India's Prime minister Narendra Modi
INDIAN Prime Minister Narendra Modi has said global confidence in India has been restored and the world’s engagement with the country is at a “new level” even as he assured Sri Lanka that steps would be taken to address its concerns over the huge bilateral trade imbalance.
Modi said this while asserting that India and Sri Lanka should move “boldly” to conclude a long pending Comprehensive Economic Partnership Agreement (CEPA).
Stating that Sri Lanka has the potential to be India’s “strongest economic partner” in the region, Modi said it should not worry about India’s economic size.
In his address to Sri Lanka’s business community at the Ceylon Chamber of Commerce in Colombo on Friday (March 13) night, the Prime Minister acknowledged that there were concerns in Sri Lanka about the huge trade imbalance.
“I am prepared to work with you to address them. I want balanced growth in trade. We will try to make it easier and smoother for you to access the Indian market,” he said on the first day of his two-day visit to the country, the first by an Indian Prime Minister since 1987.
Sri Lanka is India’s major trading partner in South Asia.
The bilateral trade between India and Sri Lanka in 2013-14 was $5.23bn with Indian exports amounting to $3.98bn and Sri Lankan exports amounting to $678m.
“I often say that a nation’s fortunes are linked to its neighbourhood. There are many in India who would argue that India is too large to need her neighbours.
“There are many in our region who worry that India’s economic size will hurt them. I disagree with both views. For one, we all need a stable and peaceful neighbourhood to concentrate on national development,” he added.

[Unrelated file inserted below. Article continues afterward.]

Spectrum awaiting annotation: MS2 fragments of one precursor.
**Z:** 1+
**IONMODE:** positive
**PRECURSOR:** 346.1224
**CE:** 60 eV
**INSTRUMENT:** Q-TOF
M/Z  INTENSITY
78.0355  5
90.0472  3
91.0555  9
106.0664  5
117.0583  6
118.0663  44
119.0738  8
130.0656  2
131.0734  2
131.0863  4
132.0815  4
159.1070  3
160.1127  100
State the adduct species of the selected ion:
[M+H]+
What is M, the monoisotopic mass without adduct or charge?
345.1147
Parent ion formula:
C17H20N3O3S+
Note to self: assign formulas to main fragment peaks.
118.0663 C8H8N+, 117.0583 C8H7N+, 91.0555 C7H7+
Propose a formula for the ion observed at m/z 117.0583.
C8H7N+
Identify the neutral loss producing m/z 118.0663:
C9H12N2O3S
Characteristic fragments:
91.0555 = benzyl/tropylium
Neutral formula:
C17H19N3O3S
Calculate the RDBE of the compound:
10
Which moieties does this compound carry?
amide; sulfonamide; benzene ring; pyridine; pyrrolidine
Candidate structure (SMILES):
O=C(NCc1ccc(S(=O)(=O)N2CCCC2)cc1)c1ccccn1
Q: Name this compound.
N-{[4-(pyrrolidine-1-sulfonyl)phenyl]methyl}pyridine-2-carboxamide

“There are already powerful examples in South Asia that show us that differences in size is no constraint to beneficial partnerships, if we use our strengths and seize our opportunities”.
The Prime Minister said India is opening up to the world and have Free Trade Agreements with ASEAN and others.
Underlining the need to expand the ongoing Free Trade Agreement (FTA) that was signed in December 1998, Modi said India will take all necessary measures to ensure that Sri Lankan goods enter Indian markets smoothly.
“We should ensure that Sri Lanka does not fall behind in the changing and competitive world. That is why India and Sri Lanka should move boldly to conclude a comprehensive Economic Partnership Agreement,” he said.
“You should also attract investments from India for exports to India. That should be the natural outcome of our proximity and your strengths,” he added.
Chairman of the Ceylon Chamber of Commerce Suresh Shah while referring to the already existing Free Trade Agreement between Sri Lanka and India said, “CEPA has been on the backburner in Sri Lanka. This is partly due to politics and partly due to concerns on the part of some sections of the Lankan business community who perceive a playing field tilted in favour of their Indian counterparts.”
Sri Lanka’s President Maithripala Sirisena while addressing local Sri Lankan businesses recently said, “I want to assure you that I will not enter any agreement with any country that will be harmful to our businesses.”
The CEPA begun initially in 2003 is yet to be implemented by Sri Lanka and India. The majority of the Sri Lankan business community and professional bodies were not convinced about the benefits from a CEPA. They were of the opinion that a bilateral agreement between a small country and a large country is bad news for the small country.